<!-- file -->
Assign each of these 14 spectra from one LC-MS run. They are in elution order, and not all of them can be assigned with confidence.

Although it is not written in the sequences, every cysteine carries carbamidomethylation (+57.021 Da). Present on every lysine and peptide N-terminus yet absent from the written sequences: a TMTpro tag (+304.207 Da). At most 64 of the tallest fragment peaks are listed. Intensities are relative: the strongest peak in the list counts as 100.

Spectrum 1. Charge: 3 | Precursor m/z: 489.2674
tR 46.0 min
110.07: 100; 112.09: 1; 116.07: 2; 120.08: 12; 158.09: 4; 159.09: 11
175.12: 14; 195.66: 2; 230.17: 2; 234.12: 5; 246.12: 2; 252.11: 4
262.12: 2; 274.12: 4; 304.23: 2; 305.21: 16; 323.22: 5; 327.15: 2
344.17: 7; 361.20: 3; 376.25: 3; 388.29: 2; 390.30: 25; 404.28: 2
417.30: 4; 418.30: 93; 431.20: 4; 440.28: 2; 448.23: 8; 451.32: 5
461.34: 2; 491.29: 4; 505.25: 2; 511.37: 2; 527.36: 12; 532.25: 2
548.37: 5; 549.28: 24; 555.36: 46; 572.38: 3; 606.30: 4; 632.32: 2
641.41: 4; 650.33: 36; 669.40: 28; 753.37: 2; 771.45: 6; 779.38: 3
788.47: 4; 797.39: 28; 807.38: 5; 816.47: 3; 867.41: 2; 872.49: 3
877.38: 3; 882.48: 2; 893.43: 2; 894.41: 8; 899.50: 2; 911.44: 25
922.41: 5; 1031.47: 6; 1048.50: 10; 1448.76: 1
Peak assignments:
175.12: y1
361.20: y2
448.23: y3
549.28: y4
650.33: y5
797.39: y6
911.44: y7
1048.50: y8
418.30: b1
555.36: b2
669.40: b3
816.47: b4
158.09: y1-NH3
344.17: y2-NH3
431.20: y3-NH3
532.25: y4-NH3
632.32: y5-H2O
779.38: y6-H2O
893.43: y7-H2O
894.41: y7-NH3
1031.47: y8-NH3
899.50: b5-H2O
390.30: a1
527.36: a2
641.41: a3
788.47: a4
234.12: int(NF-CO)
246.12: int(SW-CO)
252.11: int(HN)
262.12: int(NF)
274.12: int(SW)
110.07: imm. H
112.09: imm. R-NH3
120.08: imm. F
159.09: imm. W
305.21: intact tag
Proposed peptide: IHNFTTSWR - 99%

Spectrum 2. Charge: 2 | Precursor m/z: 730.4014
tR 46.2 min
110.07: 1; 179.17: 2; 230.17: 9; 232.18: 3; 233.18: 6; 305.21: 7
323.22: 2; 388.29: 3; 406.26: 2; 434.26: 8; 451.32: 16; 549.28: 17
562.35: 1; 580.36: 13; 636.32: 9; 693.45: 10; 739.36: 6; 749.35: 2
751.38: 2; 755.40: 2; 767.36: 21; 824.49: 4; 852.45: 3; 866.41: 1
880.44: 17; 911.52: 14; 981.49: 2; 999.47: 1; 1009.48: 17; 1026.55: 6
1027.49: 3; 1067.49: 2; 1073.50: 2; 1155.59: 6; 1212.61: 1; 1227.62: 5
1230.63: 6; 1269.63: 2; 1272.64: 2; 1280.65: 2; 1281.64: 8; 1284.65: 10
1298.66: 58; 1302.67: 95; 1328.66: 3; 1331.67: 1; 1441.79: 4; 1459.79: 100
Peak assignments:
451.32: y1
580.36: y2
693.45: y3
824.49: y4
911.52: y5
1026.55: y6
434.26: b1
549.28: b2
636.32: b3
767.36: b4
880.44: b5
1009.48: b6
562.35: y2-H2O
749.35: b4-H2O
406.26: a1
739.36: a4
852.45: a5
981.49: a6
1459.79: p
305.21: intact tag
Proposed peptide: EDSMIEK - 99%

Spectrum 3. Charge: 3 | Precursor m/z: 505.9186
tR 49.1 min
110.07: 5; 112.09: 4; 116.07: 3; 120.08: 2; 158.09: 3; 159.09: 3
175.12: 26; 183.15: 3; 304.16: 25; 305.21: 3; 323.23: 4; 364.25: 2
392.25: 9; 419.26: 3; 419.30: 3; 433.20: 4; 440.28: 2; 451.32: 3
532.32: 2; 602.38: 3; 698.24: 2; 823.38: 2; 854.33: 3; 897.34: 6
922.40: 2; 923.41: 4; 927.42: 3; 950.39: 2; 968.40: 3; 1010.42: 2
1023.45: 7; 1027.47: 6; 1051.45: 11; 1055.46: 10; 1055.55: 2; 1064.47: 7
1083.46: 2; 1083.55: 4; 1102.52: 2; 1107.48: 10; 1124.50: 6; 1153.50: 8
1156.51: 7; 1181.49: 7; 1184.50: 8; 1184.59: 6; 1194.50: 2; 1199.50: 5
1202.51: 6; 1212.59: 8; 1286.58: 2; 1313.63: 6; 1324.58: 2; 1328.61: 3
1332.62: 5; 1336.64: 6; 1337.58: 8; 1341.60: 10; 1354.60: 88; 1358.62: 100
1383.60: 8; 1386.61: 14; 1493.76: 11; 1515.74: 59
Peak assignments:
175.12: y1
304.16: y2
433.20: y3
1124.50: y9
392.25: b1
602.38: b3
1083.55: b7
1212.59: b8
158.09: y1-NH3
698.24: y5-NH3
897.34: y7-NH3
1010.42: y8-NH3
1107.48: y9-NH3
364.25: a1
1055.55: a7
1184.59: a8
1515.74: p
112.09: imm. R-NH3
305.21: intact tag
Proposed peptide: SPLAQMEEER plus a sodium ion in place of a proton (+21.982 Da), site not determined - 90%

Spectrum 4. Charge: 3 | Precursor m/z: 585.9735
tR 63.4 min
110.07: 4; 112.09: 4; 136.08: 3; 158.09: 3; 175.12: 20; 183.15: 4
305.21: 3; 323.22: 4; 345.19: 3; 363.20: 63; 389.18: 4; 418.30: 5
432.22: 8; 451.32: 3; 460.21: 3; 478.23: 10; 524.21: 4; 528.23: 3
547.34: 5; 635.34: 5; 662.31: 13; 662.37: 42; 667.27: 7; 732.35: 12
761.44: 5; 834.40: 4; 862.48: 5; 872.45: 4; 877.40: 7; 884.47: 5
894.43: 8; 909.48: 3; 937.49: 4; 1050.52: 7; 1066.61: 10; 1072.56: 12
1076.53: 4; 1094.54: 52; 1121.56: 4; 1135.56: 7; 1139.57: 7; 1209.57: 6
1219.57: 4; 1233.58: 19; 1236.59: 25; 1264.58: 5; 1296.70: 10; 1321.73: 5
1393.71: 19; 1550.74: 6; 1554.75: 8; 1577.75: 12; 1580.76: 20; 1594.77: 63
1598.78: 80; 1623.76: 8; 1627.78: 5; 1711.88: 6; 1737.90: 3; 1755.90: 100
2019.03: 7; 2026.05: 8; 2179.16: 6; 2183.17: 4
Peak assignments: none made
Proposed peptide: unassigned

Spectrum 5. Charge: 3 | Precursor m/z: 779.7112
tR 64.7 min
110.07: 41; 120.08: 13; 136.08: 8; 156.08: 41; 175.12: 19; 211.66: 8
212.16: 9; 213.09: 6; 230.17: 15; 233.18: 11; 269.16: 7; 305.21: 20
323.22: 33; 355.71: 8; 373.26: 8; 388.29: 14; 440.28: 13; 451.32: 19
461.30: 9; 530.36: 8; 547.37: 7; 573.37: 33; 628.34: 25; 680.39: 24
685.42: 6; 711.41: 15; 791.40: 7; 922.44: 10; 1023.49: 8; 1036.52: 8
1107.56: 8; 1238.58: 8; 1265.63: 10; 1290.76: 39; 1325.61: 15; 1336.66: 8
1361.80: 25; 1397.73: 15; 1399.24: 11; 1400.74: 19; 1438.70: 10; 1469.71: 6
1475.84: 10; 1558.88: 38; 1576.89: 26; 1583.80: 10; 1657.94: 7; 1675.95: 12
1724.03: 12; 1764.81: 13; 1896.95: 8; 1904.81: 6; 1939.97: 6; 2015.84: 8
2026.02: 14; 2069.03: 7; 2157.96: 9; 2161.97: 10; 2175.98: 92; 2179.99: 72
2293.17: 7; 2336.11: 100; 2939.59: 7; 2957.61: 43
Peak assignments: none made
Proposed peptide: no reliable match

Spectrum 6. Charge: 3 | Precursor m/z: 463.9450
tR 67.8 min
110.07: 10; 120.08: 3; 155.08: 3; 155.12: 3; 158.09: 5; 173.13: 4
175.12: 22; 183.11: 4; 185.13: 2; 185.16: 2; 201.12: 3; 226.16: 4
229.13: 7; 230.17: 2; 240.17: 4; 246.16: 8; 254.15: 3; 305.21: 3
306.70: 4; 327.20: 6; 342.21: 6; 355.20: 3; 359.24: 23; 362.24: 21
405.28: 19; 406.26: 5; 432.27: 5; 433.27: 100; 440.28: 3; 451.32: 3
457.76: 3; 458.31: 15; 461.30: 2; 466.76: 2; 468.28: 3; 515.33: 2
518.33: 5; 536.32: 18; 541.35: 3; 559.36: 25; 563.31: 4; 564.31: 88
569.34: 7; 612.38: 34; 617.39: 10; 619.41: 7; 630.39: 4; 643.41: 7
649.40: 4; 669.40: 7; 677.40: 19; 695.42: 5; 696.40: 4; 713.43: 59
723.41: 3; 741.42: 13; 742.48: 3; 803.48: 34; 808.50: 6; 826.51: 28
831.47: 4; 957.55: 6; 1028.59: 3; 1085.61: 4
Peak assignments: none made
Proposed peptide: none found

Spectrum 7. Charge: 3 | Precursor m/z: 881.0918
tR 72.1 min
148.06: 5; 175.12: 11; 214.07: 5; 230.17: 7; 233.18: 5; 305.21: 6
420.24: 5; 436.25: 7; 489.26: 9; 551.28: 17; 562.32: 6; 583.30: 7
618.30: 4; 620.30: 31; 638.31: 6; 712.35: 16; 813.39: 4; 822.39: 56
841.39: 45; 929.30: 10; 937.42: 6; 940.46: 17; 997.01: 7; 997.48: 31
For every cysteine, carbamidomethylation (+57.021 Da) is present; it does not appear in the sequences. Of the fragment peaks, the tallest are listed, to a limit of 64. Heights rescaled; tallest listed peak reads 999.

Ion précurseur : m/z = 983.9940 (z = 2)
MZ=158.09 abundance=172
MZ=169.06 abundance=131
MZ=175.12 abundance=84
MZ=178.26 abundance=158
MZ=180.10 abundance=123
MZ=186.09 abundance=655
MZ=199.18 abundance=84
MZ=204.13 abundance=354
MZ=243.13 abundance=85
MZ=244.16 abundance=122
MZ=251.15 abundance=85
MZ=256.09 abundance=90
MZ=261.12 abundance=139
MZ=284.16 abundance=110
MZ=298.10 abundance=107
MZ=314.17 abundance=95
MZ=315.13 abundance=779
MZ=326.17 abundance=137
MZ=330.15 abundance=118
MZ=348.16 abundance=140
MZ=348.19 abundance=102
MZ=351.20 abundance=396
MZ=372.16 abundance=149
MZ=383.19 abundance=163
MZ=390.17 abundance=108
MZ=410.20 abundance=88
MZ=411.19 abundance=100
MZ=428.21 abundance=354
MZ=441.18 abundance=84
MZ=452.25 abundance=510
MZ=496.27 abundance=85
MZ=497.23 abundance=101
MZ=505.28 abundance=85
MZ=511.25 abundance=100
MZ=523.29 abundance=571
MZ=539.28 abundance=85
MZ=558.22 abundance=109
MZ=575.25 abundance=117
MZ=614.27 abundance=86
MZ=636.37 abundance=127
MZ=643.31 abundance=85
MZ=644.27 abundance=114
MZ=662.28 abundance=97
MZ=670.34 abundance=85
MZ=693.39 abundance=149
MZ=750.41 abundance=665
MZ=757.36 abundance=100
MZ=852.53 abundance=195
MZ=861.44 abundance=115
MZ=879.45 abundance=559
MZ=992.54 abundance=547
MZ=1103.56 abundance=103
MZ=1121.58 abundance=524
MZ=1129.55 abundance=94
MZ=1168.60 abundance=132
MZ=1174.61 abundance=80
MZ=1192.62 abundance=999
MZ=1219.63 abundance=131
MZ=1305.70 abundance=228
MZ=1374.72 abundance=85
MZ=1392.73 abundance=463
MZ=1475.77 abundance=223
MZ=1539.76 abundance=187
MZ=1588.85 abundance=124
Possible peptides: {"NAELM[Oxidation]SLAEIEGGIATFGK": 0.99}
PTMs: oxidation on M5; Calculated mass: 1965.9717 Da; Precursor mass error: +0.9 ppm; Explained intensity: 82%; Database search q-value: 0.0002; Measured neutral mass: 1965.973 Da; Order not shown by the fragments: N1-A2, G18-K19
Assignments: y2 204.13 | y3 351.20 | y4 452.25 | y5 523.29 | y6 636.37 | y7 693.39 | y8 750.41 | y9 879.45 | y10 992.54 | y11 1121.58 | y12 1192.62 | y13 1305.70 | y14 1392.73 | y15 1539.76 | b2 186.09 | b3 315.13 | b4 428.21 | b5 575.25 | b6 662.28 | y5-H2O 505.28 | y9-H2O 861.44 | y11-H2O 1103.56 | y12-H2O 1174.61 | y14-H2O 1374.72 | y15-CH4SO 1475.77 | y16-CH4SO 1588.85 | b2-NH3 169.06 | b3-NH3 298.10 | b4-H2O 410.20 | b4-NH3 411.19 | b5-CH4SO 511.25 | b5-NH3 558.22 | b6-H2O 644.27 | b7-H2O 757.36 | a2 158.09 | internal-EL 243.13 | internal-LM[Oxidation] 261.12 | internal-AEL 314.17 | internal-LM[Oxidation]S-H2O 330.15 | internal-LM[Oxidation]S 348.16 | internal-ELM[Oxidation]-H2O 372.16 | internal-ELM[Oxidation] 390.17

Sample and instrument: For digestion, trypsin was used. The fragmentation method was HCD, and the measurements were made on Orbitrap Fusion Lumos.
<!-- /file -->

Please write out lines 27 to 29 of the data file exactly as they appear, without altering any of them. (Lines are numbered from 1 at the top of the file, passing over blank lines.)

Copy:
669.40: b3
816.47: b4
158.09: y1-NH3